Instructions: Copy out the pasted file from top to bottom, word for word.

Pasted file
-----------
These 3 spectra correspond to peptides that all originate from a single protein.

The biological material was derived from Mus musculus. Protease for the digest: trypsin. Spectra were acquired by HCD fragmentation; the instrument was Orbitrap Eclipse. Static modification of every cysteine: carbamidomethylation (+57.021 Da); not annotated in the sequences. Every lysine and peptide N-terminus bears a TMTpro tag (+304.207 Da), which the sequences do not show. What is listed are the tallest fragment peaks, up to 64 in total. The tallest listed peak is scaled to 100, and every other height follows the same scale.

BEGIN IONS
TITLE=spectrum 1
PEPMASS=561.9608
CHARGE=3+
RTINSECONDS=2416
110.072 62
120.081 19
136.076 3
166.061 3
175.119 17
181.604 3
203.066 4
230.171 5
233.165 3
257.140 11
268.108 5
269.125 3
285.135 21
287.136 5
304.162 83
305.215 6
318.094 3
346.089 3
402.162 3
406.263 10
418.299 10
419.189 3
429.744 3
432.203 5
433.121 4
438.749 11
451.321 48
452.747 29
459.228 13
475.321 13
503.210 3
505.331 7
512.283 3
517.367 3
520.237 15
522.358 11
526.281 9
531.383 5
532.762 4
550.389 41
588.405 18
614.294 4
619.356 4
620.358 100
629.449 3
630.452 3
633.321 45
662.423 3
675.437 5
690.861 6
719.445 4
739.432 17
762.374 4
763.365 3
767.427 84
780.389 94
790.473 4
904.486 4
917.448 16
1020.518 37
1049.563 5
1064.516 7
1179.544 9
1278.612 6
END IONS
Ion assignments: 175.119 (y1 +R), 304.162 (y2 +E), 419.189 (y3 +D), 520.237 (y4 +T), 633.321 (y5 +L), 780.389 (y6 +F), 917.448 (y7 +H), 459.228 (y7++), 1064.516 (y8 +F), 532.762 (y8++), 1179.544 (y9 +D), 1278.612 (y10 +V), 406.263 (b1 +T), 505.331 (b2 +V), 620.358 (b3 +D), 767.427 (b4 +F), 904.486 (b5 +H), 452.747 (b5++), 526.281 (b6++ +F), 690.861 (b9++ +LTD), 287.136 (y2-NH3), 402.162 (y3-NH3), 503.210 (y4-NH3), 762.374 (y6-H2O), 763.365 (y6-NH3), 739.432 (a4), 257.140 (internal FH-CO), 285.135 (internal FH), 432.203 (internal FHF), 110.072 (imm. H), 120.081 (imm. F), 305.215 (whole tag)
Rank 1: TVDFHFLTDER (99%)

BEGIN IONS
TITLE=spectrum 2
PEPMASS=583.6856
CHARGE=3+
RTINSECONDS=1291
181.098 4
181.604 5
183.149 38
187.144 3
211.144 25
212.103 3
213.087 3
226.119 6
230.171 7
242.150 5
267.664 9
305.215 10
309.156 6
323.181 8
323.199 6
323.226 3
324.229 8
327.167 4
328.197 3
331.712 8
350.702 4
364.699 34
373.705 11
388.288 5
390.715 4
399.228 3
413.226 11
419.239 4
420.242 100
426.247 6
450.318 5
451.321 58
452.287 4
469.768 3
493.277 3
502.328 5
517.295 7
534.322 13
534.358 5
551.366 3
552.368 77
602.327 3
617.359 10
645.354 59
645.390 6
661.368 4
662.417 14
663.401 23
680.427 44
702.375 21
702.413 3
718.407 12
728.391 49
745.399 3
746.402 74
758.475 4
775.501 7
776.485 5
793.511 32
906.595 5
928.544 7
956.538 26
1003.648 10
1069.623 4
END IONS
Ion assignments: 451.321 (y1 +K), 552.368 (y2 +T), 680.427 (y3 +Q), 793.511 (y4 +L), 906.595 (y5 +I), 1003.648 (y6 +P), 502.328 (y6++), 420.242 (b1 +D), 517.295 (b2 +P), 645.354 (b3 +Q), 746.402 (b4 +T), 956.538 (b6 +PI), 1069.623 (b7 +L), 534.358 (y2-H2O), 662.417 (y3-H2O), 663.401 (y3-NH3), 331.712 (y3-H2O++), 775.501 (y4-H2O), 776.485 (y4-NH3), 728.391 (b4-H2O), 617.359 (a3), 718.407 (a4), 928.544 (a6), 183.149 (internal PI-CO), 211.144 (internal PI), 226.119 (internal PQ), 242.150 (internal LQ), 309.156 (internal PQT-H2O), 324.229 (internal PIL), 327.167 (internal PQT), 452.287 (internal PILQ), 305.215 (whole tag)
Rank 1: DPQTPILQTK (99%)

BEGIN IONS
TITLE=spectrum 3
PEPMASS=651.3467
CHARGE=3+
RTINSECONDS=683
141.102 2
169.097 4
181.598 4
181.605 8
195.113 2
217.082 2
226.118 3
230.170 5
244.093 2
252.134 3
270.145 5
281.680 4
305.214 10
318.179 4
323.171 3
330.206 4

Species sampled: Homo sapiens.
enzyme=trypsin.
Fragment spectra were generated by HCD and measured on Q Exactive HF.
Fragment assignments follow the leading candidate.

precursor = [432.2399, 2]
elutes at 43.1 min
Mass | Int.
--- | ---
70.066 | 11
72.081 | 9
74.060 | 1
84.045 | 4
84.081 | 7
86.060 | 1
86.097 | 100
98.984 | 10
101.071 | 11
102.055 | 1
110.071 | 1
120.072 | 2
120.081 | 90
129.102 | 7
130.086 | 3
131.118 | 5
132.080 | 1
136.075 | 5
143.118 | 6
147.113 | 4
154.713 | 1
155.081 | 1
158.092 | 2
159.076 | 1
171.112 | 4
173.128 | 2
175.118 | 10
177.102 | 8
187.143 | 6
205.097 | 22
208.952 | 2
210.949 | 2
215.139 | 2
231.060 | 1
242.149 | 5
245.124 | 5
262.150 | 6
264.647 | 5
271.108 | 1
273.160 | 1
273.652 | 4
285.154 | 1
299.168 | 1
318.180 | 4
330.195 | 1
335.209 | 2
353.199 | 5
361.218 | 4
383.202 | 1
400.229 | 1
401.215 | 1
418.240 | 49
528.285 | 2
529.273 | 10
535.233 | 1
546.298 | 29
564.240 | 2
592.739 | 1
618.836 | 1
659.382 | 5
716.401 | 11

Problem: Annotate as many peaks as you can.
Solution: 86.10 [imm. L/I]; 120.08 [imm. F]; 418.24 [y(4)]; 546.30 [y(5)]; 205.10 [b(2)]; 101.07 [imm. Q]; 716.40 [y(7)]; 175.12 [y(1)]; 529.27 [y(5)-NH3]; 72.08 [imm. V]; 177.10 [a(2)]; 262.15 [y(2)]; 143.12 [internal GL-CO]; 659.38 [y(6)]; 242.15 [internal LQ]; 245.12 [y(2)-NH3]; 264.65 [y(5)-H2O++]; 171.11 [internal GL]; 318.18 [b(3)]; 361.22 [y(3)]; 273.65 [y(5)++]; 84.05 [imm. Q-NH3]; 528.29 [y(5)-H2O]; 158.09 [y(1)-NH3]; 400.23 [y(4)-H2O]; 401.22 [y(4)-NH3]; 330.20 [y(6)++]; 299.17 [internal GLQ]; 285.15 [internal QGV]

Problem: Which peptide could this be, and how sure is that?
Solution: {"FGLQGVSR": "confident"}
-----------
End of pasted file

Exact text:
These 3 spectra correspond to peptides that all originate from a single protein.

The biological material was derived from Mus musculus. Protease for the digest: trypsin. Spectra were acquired by HCD fragmentation; the instrument was Orbitrap Eclipse. Static modification of every cysteine: carbamidomethylation (+57.021 Da); not annotated in the sequences. Every lysine and peptide N-terminus bears a TMTpro tag (+304.207 Da), which the sequences do not show. What is listed are the tallest fragment peaks, up to 64 in total. The tallest listed peak is scaled to 100, and every other height follows the same scale.

BEGIN IONS
TITLE=spectrum 1
PEPMASS=561.9608
CHARGE=3+
RTINSECONDS=2416
110.072 62
120.081 19
136.076 3
166.061 3
175.119 17
181.604 3
203.066 4
230.171 5
233.165 3
257.140 11
268.108 5
269.125 3
285.135 21
287.136 5
304.162 83
305.215 6
318.094 3
346.089 3
402.162 3
406.263 10
418.299 10
419.189 3
429.744 3
432.203 5
433.121 4
438.749 11
451.321 48
452.747 29
459.228 13
475.321 13
503.210 3
505.331 7
512.283 3
517.367 3
520.237 15
522.358 11
526.281 9
531.383 5
532.762 4
550.389 41
588.405 18
614.294 4
619.356 4
620.358 100
629.449 3
630.452 3
633.321 45
662.423 3
675.437 5
690.861 6
719.445 4
739.432 17
762.374 4
763.365 3
767.427 84
780.389 94
790.473 4
904.486 4
917.448 16
1020.518 37
1049.563 5
1064.516 7
1179.544 9
1278.612 6
END IONS
Ion assignments: 175.119 (y1 +R), 304.162 (y2 +E), 419.189 (y3 +D), 520.237 (y4 +T), 633.321 (y5 +L), 780.389 (y6 +F), 917.448 (y7 +H), 459.228 (y7++), 1064.516 (y8 +F), 532.762 (y8++), 1179.544 (y9 +D), 1278.612 (y10 +V), 406.263 (b1 +T), 505.331 (b2 +V), 620.358 (b3 +D), 767.427 (b4 +F), 904.486 (b5 +H), 452.747 (b5++), 526.281 (b6++ +F), 690.861 (b9++ +LTD), 287.136 (y2-NH3), 402.162 (y3-NH3), 503.210 (y4-NH3), 762.374 (y6-H2O), 763.365 (y6-NH3), 739.432 (a4), 257.140 (internal FH-CO), 285.135 (internal FH), 432.203 (internal FHF), 110.072 (imm. H), 120.081 (imm. F), 305.215 (whole tag)
Rank 1: TVDFHFLTDER (99%)

BEGIN IONS
TITLE=spectrum 2
PEPMASS=583.6856
CHARGE=3+
RTINSECONDS=1291
181.098 4
181.604 5
183.149 38
187.144 3
211.144 25
212.103 3
213.087 3
226.119 6
230.171 7
242.150 5
267.664 9
305.215 10
309.156 6
323.181 8
323.199 6
323.226 3
324.229 8
327.167 4
328.197 3
331.712 8
350.702 4
364.699 34
373.705 11
388.288 5
390.715 4
399.228 3
413.226 11
419.239 4
420.242 100
426.247 6
450.318 5
451.321 58
452.287 4
469.768 3
493.277 3
502.328 5
517.295 7
534.322 13
534.358 5
551.366 3
552.368 77
602.327 3
617.359 10
645.354 59
645.390 6
661.368 4
662.417 14
663.401 23
680.427 44
702.375 21
702.413 3
718.407 12
728.391 49
745.399 3
746.402 74
758.475 4
775.501 7
776.485 5
793.511 32
906.595 5
928.544 7
956.538 26
1003.648 10
1069.623 4
END IONS
Ion assignments: 451.321 (y1 +K), 552.368 (y2 +T), 680.427 (y3 +Q), 793.511 (y4 +L), 906.595 (y5 +I), 1003.648 (y6 +P), 502.328 (y6++), 420.242 (b1 +D), 517.295 (b2 +P), 645.354 (b3 +Q), 746.402 (b4 +T), 956.538 (b6 +PI), 1069.623 (b7 +L), 534.358 (y2-H2O), 662.417 (y3-H2O), 663.401 (y3-NH3), 331.712 (y3-H2O++), 775.501 (y4-H2O), 776.485 (y4-NH3), 728.391 (b4-H2O), 617.359 (a3), 718.407 (a4), 928.544 (a6), 183.149 (internal PI-CO), 211.144 (internal PI), 226.119 (internal PQ), 242.150 (internal LQ), 309.156 (internal PQT-H2O), 324.229 (internal PIL), 327.167 (internal PQT), 452.287 (internal PILQ), 305.215 (whole tag)
Rank 1: DPQTPILQTK (99%)

BEGIN IONS
TITLE=spectrum 3
PEPMASS=651.3467
CHARGE=3+
RTINSECONDS=683
141.102 2
169.097 4
181.598 4
181.605 8
195.113 2
217.082 2
226.118 3
230.170 5
244.093 2
252.134 3
270.145 5
281.680 4
305.214 10
318.179 4
323.171 3
330.206 4

Species sampled: Homo sapiens.
enzyme=trypsin.
Fragment spectra were generated by HCD and measured on Q Exactive HF.
Fragment assignments follow the leading candidate.

precursor = [432.2399, 2]
elutes at 43.1 min
Mass | Int.
--- | ---
70.066 | 11
72.081 | 9
74.060 | 1
84.045 | 4
84.081 | 7
86.060 | 1
86.097 | 100
98.984 | 10
101.071 | 11
102.055 | 1
110.071 | 1
120.072 | 2
120.081 | 90
129.102 | 7
130.086 | 3
131.118 | 5
132.080 | 1
136.075 | 5
143.118 | 6
147.113 | 4
154.713 | 1
155.081 | 1
158.092 | 2
159.076 | 1
171.112 | 4
173.128 | 2
175.118 | 10
177.102 | 8
187.143 | 6
205.097 | 22
208.952 | 2
210.949 | 2
215.139 | 2
231.060 | 1
242.149 | 5
245.124 | 5
262.150 | 6
264.647 | 5
271.108 | 1
273.160 | 1
273.652 | 4
285.154 | 1
299.168 | 1
318.180 | 4
330.195 | 1
335.209 | 2
353.199 | 5
361.218 | 4
383.202 | 1
400.229 | 1
401.215 | 1
418.240 | 49
528.285 | 2
529.273 | 10
535.233 | 1
546.298 | 29
564.240 | 2
592.739 | 1
618.836 | 1
659.382 | 5
716.401 | 11

Problem: Annotate as many peaks as you can.
Solution: 86.10 [imm. L/I]; 120.08 [imm. F]; 418.24 [y(4)]; 546.30 [y(5)]; 205.10 [b(2)]; 101.07 [imm. Q]; 716.40 [y(7)]; 175.12 [y(1)]; 529.27 [y(5)-NH3]; 72.08 [imm. V]; 177.10 [a(2)]; 262.15 [y(2)]; 143.12 [internal GL-CO]; 659.38 [y(6)]; 242.15 [internal LQ]; 245.12 [y(2)-NH3]; 264.65 [y(5)-H2O++]; 171.11 [internal GL]; 318.18 [b(3)]; 361.22 [y(3)]; 273.65 [y(5)++]; 84.05 [imm. Q-NH3]; 528.29 [y(5)-H2O]; 158.09 [y(1)-NH3]; 400.23 [y(4)-H2O]; 401.22 [y(4)-NH3]; 330.20 [y(6)++]; 299.17 [internal GLQ]; 285.15 [internal QGV]

Problem: Which peptide could this be, and how sure is that?
Solution: {"FGLQGVSR": "confident"}